Well, I’m not going to say doing engineering was a mistake, even though I worked in engineering for about 10 years and I loved it, but I wasn’t very good at it. I wasn’t good at getting into the nitty-gritty. So that was career two, I guess. What I didn’t mention is career one is I worked in a bike shop, loved bikes, and I needed to get that out of my system before I went to Uni. So I worked in a bike shop for a few years and still love bikes and riding bikes, push bikes, bicycles today. But I think the big… The mistake that I guess, and you can see I’m stumbling because I don’t like talking about it, but the mistake that comes to mind is I was involved in a business that it felt very exciting. We had a number of really energetic guys together. It was in the early 2000s, and we started a business where we said, Look, what we need to do is we’ve got this methodology approach, and we want to take it to SME, to businesses, and it’s a methodology. So We want to sell the methodology. We don’t want to sell the person.
[00:06:03.600] –  Darryl
And we see an opportunity to scale this business. If we teach other people how to do it, we can scale this business and we can franchise it, but create a license model. And as the business grew, the key players, it just kept drifting and drifting and drifting, and it never fulfilled its promise. And the big mistake that I see now is looking on, while I have no regrets of being involved in that business, I should have walked away many years sooner than I did and moved on and realized that the value alignment, the full proposition just wasn’t meeting its potential. And what I mean by that, it’s the classic story. If you have a look, the cobbler shoes always need re-souling. We didn’t practice what we preached. We didn’t fully do the marketing as we’re selling people do. We didn’t follow our own methodologies as much as we could. And And that weakness just held the business back. So, look, I should have left that business a long time earlier than I did. And it was the allure, the promise of getting big and exiting and this magic fantasy payday, which just didn’t eventuate. It’s all been a good grounding for setting me up and giving me the experience that I needed to start the business that I’m involved in today.
[00:07:29.980] – Sean
Yes. So just to highlight, I’ve seen what you’re talking about a lot. I was actually in that position. I had an agency in the late 2000s and could not practice what we preach because we’re always selling, bringing projects in, completing them and getting out the door. And it’s like, we were really bad at marketing and sales systems. Yet there was a coaching element there with the businesses we’d serve on what to do. It’s like, we’re not able to do this in our own business. This is always hunting for more work to even survive. It was…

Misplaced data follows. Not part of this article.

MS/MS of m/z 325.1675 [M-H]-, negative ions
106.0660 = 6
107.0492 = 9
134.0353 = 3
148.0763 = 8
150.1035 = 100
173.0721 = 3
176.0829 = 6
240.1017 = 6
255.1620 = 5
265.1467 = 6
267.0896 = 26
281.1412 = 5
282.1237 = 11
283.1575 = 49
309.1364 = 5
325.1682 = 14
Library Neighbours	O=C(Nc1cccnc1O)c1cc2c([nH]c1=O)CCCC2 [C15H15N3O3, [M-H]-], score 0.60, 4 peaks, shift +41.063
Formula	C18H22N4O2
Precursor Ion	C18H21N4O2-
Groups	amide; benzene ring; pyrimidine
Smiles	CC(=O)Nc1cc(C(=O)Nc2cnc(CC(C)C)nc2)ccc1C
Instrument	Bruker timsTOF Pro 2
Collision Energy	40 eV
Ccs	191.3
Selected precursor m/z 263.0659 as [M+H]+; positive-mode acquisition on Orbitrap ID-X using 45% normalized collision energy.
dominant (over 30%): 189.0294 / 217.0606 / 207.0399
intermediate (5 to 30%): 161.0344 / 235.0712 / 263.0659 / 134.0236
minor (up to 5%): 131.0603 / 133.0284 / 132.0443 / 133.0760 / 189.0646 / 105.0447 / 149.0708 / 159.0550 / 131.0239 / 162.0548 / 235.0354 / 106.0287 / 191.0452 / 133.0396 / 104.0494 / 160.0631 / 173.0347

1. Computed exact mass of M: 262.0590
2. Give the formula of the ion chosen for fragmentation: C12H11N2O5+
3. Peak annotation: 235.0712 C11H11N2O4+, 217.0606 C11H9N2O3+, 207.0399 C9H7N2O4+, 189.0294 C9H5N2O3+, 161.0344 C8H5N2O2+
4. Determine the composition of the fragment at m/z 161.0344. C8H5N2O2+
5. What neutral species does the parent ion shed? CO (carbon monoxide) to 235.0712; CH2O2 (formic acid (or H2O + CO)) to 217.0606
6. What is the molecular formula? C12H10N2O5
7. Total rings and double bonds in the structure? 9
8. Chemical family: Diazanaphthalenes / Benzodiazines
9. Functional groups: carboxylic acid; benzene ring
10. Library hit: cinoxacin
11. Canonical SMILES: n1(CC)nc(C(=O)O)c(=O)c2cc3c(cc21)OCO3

[00:08:02.200] –  Darryl
Too as I say, not as I do.
[00:08:04.070] – Sean
[00:08:06.080] –  Darryl
And now one of the things that I’m strongest at is when we… And being the engineer, and fixing bikes and selling likes it. I’ve got a very, I guess, logical, sequential mind. I like to know how things work. They’re puzzles and they need to piece together. With that has brought me systems thinking and methodologies and structure into helping businesses grow, specifically in the marketing side. I remember early on people would say, Well, how do I get ROI? And this is, I guess, pre-Internet days, and it was, How do I know the ROI on my marketing? And the standard response was, Well, half your marketing is going to be effective. We just don’t know which half, so you got to keep doing it all. That didn’t sit well for me, and I was always going, How do we systemize marketing? How do we create a marketing machine where I know that if I do X input there, and if I keep focusing on the input there, it will filter down and cascade down, and there’s your output. And today, that language shows up. A lot of people talk about where you want lead indicators rather than lag indicators.
[00:09:15.620] –  Darryl
And there’s a lot of language developed better than I ever could. But I was just never satisfied with the, Well, yeah, half your marketing spend is going to be wasted. That just didn’t make sense to me. You needed to be measuring the effectiveness and having a machine so that you could reproduce to get the results you wanted and predictable results.
[00:09:37.910] – Sean
This is a good segue into your business. Why don’t you tell us the name of your business? You told us you serve SMEs a little bit, but why don’t you go a little deeper into that? What’s the name and what does it specifically do?
[00:09:47.870] –  Darryl